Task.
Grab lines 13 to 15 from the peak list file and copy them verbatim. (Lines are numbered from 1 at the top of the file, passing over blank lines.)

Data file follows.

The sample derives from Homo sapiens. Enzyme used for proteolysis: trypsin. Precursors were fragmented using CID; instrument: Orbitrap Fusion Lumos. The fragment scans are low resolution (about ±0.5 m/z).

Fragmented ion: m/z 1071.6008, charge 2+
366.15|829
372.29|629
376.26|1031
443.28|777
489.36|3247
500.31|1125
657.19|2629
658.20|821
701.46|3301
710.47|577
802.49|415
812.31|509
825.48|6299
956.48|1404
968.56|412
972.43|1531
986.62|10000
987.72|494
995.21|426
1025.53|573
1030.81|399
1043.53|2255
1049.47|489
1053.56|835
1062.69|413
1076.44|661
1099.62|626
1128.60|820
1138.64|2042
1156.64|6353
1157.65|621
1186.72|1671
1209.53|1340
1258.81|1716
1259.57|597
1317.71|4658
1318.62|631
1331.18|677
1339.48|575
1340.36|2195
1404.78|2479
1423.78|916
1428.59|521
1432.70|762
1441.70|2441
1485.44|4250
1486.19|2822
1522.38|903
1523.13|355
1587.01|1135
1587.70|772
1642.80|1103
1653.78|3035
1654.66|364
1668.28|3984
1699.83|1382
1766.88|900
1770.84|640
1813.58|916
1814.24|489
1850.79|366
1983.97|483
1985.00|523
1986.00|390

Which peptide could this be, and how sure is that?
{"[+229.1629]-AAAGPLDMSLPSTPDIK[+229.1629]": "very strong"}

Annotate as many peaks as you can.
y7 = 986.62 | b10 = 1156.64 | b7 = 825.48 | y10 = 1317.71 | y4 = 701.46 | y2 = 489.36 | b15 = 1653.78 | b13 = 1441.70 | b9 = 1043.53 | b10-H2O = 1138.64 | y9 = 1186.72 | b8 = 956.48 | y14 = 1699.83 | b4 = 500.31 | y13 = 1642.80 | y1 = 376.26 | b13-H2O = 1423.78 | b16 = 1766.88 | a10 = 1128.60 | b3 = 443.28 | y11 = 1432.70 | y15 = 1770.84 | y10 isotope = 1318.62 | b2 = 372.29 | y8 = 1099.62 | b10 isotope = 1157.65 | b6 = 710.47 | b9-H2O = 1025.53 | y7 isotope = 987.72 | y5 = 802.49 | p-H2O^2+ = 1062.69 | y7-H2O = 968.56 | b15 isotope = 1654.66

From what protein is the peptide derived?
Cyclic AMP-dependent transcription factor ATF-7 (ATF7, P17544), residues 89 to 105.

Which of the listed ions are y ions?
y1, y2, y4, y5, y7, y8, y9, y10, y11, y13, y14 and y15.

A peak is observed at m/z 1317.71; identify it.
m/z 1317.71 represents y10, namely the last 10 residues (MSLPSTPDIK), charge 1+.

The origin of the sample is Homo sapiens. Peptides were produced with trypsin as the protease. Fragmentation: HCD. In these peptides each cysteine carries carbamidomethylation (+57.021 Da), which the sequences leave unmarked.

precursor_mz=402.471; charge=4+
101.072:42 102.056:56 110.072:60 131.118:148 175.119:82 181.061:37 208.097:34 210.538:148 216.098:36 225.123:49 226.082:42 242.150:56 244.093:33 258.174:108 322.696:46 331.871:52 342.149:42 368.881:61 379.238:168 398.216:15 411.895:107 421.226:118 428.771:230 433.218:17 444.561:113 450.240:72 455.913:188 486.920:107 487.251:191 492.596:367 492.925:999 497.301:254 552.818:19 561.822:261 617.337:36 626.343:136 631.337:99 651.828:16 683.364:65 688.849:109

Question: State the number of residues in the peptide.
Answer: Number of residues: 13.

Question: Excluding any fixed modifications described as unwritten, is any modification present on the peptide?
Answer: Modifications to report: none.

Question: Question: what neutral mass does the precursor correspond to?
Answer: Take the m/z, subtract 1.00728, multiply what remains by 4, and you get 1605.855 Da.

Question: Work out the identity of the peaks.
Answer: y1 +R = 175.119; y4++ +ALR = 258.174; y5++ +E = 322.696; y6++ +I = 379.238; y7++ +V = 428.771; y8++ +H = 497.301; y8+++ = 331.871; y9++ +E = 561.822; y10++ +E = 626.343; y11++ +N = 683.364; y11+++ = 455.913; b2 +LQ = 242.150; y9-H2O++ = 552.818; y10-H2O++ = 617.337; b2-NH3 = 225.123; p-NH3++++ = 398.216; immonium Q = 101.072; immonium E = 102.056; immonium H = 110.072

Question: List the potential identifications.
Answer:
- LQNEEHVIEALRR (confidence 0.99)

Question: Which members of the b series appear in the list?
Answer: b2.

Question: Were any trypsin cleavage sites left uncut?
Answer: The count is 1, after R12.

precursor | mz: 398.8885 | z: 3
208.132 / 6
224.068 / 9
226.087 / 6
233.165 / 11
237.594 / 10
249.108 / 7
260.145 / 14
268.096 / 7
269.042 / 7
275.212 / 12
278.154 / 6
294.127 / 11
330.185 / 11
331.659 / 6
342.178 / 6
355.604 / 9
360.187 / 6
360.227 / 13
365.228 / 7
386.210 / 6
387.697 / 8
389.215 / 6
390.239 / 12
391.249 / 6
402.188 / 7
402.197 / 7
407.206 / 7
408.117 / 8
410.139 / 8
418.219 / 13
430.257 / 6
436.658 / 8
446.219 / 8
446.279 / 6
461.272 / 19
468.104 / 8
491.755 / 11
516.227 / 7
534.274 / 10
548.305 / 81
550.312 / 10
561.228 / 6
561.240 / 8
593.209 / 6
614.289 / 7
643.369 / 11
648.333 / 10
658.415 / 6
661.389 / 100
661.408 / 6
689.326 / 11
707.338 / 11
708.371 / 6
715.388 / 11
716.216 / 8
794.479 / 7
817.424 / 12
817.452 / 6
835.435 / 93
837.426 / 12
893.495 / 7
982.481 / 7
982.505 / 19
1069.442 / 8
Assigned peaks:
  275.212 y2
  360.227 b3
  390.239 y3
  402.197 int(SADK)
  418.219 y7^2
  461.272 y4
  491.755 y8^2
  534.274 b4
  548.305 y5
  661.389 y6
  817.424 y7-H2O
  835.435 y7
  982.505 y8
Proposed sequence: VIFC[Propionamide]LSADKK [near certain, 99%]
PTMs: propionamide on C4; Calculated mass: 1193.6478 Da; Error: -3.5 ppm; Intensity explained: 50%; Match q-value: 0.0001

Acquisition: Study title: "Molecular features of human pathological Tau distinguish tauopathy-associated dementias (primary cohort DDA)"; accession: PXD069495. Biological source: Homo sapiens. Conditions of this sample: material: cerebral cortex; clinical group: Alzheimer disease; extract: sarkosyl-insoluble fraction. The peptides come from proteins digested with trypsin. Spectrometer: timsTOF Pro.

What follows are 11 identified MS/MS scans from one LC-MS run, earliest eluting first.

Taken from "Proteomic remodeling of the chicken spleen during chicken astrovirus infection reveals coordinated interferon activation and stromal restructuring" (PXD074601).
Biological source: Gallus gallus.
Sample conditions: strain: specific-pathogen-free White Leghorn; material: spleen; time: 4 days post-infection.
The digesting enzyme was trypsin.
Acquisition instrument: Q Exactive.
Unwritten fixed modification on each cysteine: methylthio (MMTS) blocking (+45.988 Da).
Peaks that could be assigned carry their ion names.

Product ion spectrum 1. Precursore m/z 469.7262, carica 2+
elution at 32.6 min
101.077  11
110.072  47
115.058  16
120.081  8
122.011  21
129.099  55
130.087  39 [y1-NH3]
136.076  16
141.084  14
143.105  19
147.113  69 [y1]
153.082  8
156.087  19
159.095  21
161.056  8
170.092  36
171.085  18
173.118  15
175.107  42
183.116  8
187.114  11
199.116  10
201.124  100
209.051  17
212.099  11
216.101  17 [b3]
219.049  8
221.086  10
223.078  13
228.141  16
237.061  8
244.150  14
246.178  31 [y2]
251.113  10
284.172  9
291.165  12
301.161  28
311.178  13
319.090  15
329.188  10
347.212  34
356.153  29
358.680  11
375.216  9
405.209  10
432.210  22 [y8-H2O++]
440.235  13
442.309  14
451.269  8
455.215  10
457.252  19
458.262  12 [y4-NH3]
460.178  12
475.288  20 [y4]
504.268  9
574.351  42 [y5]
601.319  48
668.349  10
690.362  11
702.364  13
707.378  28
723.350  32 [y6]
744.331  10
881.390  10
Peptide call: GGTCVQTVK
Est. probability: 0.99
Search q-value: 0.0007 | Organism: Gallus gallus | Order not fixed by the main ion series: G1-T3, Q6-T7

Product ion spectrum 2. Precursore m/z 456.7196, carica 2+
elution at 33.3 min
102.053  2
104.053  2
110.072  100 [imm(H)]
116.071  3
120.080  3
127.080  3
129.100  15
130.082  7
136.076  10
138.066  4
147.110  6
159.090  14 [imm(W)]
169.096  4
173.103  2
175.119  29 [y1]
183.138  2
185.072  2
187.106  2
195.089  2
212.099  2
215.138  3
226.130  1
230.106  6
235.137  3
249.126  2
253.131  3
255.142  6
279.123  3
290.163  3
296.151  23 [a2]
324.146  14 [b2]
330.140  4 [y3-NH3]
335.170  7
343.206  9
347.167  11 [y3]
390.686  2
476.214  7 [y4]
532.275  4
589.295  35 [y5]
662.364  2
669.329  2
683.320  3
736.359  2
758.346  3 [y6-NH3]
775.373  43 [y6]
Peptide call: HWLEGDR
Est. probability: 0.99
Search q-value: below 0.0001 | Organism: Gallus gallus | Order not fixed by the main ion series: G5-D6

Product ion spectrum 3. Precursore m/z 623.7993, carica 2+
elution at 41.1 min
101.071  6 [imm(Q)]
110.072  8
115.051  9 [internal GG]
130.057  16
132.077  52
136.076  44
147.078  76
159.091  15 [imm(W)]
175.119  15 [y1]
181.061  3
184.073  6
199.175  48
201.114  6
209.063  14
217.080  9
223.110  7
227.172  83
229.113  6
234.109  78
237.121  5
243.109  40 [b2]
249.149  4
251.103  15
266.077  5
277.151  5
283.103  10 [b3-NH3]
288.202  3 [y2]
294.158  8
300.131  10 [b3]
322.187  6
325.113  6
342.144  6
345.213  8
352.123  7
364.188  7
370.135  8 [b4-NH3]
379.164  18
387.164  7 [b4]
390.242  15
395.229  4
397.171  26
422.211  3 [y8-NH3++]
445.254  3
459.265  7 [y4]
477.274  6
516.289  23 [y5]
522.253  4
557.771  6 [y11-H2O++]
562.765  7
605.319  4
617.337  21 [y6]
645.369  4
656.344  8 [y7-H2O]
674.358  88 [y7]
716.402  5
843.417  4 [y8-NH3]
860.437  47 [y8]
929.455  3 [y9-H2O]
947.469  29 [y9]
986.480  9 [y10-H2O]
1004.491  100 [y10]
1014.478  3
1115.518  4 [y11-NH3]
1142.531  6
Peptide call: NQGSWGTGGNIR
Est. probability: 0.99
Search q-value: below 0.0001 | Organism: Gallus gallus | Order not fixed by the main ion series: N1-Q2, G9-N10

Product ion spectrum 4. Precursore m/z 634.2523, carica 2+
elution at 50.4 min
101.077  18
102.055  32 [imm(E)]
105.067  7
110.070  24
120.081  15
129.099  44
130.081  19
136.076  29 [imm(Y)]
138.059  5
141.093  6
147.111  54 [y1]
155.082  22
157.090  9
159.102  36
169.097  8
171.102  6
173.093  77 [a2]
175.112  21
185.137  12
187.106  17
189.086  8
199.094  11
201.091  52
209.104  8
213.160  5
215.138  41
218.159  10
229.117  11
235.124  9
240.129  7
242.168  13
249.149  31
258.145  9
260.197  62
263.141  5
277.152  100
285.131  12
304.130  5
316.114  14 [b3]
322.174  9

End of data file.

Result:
802.49|415
812.31|509
825.48|6299